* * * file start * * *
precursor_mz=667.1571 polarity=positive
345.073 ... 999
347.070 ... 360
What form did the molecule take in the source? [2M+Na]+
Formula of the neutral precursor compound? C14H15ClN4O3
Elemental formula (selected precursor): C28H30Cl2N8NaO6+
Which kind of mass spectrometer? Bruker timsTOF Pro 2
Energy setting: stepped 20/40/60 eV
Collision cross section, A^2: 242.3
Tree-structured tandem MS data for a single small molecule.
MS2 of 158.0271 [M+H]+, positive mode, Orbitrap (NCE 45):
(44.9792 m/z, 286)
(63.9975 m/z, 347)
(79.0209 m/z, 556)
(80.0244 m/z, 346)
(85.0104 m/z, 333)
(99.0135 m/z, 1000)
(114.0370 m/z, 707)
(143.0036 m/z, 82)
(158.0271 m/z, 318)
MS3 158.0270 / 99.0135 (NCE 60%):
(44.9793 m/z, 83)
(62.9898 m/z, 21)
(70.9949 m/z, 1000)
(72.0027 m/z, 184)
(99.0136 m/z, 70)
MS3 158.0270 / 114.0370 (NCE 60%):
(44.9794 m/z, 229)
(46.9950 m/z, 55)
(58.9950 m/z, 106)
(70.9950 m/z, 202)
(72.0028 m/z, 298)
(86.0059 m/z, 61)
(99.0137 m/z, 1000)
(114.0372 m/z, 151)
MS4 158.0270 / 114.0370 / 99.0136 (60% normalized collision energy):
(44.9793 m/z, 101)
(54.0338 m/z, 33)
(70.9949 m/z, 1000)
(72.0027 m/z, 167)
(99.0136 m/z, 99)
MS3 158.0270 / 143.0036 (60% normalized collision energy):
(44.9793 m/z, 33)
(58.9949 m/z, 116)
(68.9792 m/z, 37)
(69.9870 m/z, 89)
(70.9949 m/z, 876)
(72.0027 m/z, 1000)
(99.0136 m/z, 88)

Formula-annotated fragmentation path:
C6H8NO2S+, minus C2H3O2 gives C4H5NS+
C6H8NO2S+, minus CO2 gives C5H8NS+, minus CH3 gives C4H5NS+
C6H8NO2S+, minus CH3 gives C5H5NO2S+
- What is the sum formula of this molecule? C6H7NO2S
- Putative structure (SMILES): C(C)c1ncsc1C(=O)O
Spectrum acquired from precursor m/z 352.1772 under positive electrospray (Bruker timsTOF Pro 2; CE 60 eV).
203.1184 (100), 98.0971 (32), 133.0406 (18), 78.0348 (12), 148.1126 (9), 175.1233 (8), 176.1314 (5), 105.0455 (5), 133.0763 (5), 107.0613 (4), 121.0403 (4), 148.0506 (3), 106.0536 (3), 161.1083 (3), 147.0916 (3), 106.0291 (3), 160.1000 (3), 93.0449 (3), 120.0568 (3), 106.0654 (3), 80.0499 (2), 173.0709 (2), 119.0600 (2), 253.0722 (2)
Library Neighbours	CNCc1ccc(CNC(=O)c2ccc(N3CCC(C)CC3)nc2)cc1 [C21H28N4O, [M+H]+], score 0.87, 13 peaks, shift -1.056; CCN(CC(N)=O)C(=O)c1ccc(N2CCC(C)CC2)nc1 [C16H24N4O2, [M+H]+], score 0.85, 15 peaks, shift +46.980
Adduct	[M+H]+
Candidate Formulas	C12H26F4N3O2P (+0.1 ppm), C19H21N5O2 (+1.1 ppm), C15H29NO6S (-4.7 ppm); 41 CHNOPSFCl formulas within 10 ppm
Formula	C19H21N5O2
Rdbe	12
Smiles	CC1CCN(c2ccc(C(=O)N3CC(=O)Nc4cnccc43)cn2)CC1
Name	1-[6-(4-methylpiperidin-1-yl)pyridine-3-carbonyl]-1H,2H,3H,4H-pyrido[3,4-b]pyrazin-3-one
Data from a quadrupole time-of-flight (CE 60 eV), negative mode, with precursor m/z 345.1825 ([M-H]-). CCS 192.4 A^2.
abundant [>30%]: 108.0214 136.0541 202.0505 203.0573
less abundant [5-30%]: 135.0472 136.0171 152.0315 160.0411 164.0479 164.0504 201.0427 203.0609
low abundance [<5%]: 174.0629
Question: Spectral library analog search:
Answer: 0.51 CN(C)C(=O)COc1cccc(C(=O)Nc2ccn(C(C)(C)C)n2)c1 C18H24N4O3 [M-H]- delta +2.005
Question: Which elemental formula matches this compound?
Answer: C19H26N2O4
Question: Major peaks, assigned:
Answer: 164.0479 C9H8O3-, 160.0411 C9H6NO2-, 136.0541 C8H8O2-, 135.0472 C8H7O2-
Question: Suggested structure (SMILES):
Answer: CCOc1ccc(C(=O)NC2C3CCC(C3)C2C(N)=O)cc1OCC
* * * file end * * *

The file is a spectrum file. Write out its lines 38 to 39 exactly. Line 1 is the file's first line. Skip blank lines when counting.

(54.0338 m/z, 33)
(70.9949 m/z, 1000)